And yet a little further down on one of my bookshelves is a collection of High Holiday sermons from twenty-six well known rabbis of the time. Who might I converse with this year? I randomly open the book, and out steps Rabbi Samuel Dresner, his words as relevant today as they were in 1953:

We can accept the fact that the faith of American Jewry has been stretched to the breaking point. But why? The answers we hear are plentiful .. but the real cause lies not … in externalities, but deep within the hearts and minds of our leaders. There is little faith in G-d because we lack leaders who are servants of G-d. … It is the religious leaders of our people who must bear the terrible responsibility; … And in the Synagogue itself the rabbi is certainly responsible for its conversion from a house of prayer and learning into a playground. The Synagogue itself has little faith left. It has become a social affair… What the leaders of Israel need at this crucial time is … the certainty of conviction, the fire of courage … to break with all the false imitations of Judaism which we have helped to build, all the cheap and vulgar excuses for Jewish life.”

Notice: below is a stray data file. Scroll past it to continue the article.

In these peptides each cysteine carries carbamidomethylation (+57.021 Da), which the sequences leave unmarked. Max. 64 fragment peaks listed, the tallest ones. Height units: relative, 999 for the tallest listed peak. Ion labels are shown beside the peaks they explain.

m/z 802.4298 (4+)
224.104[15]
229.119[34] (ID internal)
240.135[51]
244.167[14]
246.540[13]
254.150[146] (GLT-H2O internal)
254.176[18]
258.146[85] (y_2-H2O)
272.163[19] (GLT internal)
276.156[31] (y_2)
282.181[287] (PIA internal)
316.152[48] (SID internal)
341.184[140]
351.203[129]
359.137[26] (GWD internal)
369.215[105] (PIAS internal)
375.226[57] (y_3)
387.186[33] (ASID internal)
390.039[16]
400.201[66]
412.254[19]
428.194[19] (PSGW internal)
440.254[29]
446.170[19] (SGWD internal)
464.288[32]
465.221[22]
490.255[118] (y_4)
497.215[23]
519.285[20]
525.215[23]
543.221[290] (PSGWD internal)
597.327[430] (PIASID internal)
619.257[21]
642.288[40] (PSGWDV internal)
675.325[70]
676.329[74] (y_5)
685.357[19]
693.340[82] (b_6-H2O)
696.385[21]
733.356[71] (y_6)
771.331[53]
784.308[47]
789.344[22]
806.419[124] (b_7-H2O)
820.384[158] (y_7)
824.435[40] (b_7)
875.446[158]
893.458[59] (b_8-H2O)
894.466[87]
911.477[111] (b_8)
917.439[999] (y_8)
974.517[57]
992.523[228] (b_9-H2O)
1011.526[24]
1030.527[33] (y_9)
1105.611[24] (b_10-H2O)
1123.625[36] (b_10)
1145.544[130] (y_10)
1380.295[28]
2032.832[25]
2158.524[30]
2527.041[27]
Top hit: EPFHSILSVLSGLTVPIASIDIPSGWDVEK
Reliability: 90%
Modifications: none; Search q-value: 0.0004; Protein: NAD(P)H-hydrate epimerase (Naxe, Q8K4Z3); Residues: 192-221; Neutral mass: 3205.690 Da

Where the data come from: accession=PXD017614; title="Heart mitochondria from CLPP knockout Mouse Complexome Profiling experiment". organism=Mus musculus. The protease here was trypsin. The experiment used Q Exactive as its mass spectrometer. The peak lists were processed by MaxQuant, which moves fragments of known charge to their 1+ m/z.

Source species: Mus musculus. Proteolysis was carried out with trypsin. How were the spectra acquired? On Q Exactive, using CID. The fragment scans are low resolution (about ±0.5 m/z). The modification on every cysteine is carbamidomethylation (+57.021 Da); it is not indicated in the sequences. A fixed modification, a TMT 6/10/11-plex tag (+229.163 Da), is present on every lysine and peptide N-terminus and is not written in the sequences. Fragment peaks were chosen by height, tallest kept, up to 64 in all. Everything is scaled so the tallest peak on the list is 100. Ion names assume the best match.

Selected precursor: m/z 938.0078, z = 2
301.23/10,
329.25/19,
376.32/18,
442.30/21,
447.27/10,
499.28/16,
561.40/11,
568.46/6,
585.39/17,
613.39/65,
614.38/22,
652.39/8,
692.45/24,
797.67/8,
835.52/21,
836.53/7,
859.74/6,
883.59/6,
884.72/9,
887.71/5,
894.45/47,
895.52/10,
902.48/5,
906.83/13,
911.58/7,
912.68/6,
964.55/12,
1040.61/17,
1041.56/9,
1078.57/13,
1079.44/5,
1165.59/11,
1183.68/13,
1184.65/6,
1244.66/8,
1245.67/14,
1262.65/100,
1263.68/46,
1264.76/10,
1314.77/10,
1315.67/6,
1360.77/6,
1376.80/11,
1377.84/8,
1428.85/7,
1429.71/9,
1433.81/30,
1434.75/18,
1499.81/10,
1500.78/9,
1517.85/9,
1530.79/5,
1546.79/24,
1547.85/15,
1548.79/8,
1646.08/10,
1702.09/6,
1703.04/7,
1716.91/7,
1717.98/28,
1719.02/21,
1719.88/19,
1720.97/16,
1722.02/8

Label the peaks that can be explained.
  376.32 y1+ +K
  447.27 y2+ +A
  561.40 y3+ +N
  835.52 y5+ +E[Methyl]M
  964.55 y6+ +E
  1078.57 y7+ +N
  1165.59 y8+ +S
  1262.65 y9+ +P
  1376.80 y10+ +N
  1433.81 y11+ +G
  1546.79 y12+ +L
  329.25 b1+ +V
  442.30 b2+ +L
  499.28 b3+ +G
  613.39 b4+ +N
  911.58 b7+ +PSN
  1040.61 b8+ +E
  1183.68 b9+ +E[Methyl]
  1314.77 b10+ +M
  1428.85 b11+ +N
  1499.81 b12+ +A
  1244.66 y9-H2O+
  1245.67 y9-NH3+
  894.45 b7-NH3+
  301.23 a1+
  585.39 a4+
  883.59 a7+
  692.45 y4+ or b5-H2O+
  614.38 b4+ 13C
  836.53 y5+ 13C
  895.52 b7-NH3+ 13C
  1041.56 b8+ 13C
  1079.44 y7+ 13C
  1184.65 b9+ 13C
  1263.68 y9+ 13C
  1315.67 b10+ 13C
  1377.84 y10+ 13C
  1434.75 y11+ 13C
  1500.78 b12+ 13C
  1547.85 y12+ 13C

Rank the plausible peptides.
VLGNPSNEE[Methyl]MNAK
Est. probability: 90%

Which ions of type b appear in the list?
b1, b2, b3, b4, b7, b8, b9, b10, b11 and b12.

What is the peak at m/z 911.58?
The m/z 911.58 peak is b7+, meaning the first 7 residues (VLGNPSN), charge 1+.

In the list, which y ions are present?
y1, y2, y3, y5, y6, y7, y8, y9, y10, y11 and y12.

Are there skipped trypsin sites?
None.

How prophetic of Rabbi Dresner! In 1953, this (Conservative) rabbi was evidently troubled by the direction of the American Jewish community even back then – a time when institutional decisions were being made that would impact the future of American Jewry, sadly creating “all the cheap and vulgar excuses for Jewish life”— the reality that confronts Diaspora Jewry today, as American Jewry evolved down one path, and Israeli Jewry down another. I reflect on the clarity of a contemporary Conservative convert to Orthodoxy in Israel, Rabbi Daniel Gordis: “Consequently, if anything is to be blamed for the increasing estrangement, it is not what Israel is doing or not doing, but rather the fundamental deterioration in American Jewish identity.” I believe Rabbis Goldman and Dresner would sadly have agreed.

L’Shana Tova, 09/15/17                                   Jack “Yehoshua” Berger